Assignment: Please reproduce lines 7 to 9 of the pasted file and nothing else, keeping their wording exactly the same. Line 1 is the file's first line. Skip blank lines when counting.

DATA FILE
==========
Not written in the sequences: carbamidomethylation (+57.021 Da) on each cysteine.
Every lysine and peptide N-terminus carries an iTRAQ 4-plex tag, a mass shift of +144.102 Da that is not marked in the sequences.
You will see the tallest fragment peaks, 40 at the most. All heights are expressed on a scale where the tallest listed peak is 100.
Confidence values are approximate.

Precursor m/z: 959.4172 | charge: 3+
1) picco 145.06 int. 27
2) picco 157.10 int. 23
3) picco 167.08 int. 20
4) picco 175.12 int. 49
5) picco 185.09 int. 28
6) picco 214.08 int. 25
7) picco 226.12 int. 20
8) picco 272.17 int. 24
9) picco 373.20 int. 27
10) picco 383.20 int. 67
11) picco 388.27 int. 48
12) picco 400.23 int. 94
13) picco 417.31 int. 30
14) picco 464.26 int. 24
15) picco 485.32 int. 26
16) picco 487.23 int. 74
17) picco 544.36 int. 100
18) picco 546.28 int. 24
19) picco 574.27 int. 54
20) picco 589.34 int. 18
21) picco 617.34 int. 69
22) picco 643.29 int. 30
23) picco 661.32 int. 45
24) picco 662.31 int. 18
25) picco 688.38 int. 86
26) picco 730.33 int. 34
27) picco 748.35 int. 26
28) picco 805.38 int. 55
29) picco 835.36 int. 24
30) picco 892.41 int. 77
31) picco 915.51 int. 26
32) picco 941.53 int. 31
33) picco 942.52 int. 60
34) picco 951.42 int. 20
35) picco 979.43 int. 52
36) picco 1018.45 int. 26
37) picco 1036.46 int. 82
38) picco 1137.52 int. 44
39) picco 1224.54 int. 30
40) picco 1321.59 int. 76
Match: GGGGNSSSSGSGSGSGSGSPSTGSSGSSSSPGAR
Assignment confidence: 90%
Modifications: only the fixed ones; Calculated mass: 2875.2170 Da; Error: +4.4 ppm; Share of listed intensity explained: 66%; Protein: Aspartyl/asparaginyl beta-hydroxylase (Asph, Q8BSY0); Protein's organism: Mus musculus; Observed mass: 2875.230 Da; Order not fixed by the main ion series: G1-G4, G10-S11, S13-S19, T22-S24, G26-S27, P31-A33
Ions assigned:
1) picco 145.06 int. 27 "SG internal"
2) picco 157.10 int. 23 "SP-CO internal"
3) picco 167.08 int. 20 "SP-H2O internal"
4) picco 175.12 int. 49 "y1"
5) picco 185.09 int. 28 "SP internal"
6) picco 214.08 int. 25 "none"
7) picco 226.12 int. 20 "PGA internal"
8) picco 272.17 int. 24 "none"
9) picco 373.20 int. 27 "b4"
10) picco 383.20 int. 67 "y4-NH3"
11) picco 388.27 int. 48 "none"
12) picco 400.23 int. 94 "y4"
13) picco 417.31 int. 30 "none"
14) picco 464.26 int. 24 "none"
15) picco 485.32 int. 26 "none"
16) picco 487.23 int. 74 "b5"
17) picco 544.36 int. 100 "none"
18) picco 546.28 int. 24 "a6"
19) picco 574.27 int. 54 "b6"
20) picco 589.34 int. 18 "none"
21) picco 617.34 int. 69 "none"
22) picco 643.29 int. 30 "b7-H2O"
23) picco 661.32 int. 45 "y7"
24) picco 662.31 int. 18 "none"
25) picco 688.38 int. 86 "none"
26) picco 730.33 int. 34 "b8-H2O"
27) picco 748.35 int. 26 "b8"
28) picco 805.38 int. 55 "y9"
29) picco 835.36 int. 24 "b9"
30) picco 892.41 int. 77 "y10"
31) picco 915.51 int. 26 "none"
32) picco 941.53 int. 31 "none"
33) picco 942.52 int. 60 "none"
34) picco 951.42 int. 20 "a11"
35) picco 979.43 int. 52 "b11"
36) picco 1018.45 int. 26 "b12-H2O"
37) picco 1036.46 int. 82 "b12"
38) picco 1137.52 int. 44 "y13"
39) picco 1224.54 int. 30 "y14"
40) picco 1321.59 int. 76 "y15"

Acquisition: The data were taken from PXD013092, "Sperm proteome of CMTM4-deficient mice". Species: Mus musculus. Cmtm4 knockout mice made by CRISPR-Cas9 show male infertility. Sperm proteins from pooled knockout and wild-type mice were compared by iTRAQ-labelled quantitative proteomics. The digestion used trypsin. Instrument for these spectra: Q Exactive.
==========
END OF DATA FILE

2) picco 157.10 int. 23
3) picco 167.08 int. 20
4) picco 175.12 int. 49